"They are expensive measures, and very different from the economic measures that were used by the last government — they were always saying that we would grow in a certain way and their predictions were always mistaken. So we've changed the recipe and we are still very positive that the results will be good."

Italy's economy is already in trouble, however, with the latest GDP data showing that the euro zone's third-largest economy had entered its third recession in a decade. Italy's GDP fell a quarterly 0.2 percent between October and December, following a 0.1 percent decline in the third quarter, data from ISTAT showed. A recession is defined as two consecutive quarters of declining growth.

Bad elsewhere too

Worryingly for Europe, growth is not only expected to be lower in struggling economies like Italy, however, but in stronger ones too, like Germany and France.

It cut its forecasts for German growth in 2019 to 1.1 percent from 1.8 percent in its previous fall forecast. France is now predicted to grow 1.3 percent, down from the last forecast for 1.6 percent growth. For Europe as a whole (including the U.K.) growth is expected at 1.5 percent, down from 1.9 percent forecast last November.

Dombrovskis said risks affecting EU economies included external factors such as trade conflicts and a slowdown in emerging economies, notably China. There were also domestic factors "at play when we discuss structural and fiscal policies in some member states," he said, citing Italy as a concern.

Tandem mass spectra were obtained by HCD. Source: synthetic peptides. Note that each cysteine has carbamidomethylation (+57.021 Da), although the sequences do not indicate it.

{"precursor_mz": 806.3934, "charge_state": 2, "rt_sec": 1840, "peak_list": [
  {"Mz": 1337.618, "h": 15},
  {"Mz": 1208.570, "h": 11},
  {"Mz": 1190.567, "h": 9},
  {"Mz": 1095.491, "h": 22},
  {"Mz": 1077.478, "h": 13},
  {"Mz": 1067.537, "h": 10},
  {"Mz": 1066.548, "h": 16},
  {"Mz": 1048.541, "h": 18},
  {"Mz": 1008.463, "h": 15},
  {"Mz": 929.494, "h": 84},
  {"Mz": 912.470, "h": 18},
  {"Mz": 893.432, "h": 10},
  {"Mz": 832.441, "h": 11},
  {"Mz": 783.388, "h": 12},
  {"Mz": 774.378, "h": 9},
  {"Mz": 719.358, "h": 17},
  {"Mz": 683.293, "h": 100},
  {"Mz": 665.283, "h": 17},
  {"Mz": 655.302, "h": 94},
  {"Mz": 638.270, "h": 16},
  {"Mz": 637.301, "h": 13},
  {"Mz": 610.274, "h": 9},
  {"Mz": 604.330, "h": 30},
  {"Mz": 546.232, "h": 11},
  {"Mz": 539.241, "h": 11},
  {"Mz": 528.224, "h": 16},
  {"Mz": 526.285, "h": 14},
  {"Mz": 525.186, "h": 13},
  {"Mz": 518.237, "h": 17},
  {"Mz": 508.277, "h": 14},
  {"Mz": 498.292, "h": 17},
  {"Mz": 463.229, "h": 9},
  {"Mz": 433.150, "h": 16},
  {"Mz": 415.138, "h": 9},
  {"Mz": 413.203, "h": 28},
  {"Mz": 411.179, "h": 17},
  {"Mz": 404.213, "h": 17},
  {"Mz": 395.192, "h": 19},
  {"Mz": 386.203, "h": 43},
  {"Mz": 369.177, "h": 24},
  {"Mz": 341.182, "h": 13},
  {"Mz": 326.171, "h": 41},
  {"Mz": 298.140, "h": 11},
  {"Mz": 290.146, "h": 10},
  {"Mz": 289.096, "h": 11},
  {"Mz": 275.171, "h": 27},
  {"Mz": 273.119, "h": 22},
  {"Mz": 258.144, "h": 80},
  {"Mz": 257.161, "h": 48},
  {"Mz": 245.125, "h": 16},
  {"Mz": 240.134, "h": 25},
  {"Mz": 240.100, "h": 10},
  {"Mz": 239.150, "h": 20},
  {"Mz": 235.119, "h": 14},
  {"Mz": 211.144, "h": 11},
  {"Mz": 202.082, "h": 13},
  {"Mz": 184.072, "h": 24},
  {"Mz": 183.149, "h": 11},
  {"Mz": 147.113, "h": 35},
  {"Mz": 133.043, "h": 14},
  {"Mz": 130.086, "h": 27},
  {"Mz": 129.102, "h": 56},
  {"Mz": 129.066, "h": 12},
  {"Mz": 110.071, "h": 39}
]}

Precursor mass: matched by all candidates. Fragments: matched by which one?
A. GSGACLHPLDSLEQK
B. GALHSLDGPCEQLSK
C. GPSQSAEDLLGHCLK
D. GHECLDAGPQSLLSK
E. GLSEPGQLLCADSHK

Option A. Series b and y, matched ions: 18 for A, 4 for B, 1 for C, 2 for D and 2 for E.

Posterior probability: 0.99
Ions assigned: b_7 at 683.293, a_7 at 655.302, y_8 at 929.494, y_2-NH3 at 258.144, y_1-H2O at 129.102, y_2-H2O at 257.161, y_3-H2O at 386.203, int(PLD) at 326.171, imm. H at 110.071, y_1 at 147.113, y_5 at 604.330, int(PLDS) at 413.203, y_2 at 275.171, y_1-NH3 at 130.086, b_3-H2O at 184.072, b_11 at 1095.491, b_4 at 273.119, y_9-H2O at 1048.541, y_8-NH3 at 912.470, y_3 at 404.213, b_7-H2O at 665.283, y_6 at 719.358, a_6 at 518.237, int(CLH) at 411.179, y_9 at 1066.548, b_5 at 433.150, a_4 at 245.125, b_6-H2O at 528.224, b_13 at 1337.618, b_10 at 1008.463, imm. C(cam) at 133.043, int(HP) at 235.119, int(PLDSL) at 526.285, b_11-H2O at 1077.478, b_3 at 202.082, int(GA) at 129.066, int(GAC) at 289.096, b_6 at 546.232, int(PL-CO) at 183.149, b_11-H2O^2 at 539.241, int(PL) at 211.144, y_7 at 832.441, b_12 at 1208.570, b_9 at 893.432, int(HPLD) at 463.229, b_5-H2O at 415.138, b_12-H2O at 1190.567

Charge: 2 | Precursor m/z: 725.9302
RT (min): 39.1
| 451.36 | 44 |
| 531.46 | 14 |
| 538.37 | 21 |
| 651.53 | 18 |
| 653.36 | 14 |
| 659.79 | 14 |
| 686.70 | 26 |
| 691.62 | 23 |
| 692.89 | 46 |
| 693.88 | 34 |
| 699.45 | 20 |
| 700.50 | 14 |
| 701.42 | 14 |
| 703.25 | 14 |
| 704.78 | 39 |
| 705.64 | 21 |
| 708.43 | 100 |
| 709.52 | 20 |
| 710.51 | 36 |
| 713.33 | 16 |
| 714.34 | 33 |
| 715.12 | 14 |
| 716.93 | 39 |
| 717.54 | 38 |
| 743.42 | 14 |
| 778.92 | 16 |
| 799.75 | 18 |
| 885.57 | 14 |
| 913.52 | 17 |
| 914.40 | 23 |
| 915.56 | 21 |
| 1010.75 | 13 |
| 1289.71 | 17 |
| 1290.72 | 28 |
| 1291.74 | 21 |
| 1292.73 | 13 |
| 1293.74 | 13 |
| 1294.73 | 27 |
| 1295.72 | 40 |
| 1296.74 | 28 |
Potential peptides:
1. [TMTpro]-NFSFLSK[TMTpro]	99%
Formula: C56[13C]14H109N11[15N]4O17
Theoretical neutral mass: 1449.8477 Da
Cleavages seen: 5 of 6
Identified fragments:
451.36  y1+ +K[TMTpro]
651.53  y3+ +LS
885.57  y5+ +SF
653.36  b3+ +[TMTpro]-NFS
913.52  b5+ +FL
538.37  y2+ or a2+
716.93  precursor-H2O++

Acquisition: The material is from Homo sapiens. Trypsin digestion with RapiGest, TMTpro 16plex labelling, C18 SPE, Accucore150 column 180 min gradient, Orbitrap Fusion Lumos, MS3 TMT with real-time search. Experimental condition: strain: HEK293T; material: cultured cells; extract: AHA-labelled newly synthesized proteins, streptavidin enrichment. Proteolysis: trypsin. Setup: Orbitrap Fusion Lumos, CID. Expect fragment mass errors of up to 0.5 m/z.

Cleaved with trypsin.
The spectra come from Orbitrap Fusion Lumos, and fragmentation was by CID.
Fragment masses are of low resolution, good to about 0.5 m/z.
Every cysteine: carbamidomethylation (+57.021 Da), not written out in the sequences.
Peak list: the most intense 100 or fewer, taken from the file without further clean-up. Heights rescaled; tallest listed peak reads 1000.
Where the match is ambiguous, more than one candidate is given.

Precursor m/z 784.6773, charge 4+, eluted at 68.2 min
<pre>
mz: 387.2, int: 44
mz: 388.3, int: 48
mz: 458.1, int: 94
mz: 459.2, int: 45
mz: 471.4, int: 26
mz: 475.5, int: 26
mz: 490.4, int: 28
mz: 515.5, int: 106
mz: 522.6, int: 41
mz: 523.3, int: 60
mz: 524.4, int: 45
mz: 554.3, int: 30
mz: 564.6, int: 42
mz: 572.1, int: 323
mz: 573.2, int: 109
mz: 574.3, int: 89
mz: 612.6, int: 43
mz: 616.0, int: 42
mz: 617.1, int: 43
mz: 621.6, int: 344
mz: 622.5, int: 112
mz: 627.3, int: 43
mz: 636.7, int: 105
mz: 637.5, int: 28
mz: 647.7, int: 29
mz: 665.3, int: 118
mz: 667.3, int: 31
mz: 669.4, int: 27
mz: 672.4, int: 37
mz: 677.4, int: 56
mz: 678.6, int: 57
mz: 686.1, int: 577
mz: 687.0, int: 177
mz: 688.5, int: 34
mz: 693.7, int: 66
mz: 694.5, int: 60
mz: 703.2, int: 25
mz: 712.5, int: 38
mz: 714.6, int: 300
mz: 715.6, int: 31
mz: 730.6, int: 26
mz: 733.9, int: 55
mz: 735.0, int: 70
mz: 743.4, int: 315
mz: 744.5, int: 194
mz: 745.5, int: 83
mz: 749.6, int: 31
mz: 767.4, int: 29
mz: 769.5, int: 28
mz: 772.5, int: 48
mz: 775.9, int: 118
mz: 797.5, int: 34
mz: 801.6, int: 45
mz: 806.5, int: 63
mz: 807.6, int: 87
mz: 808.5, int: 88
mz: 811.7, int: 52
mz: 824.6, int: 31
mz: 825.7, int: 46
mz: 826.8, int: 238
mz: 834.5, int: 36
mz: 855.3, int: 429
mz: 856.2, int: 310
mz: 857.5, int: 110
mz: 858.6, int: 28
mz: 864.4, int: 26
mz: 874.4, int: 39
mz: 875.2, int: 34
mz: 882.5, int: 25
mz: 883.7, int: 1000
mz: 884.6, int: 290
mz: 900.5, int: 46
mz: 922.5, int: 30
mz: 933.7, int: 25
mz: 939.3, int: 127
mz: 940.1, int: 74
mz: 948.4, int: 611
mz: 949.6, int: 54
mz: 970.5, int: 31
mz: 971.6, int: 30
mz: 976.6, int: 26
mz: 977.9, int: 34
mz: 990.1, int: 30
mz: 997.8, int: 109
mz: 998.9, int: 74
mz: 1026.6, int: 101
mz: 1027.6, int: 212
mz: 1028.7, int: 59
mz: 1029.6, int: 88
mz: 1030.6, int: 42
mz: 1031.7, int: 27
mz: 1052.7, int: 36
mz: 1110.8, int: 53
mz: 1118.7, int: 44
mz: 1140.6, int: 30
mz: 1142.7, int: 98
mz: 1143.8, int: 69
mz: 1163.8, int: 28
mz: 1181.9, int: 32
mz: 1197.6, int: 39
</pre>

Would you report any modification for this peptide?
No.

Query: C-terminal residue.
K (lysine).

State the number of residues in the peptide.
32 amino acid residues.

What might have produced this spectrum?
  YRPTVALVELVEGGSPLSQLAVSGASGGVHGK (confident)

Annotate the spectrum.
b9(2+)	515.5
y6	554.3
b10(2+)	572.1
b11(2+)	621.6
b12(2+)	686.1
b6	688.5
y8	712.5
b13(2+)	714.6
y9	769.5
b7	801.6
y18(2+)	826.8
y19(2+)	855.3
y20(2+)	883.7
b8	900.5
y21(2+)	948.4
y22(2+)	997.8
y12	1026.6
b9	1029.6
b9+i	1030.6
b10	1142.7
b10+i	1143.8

Francesco Papadia, a senior fellow at European think tank Bruegel, told CNBC Thursday that Italy would remain a "sore point" for Europe.

"It's a large country that seemed to be on a path towards confrontation with the European Union, with the European Commission, but they (the Italian government) has done some correction to what they initially wanted to do (in terms of spending) and that was seen as being enough by the Commission not to start an excessive deficit procedure but still, Italy remains a lukewarm member of the euro area," he told CNBC's Willem Marx in Brussels.

'Governments haven't done enough'

Germany is expected to have just avoided a technical recession in the fourth quarter after growth contracted by 0.2 percent in the third quarter.

Whether it avoided a recession or not, the growth levels are worryingly low in its traditional growth driver Germany, and wider Europe, analysts said, especially after years of ultra-low interest rates and extraordinary monetary stimulus by the European Central Bank, which is expected to soon be coming to an end.

"Whether growth (in the euro zone) is minus 0.1 percent or 0.5 percent, it's too low to fulfil the aspirations of the European population," Moritz Kraemer, a former chief sovereign analyst at S&P, told CNBC Thursday.

"And it's too low in order to make the public finances in a large number of member states stable enough to provide a counter-cyclical buffer if it is needed in the next real downturn," he said, noting that national governments in the region had not made enough efforts to repair their finances while interest rates were low.

"It's lamentable that during the good years that are apparently coming to an end now in Europe and elsewhere, governments haven't done enough to repair their balance sheets," he told CNBC's "Squawk Box Europe."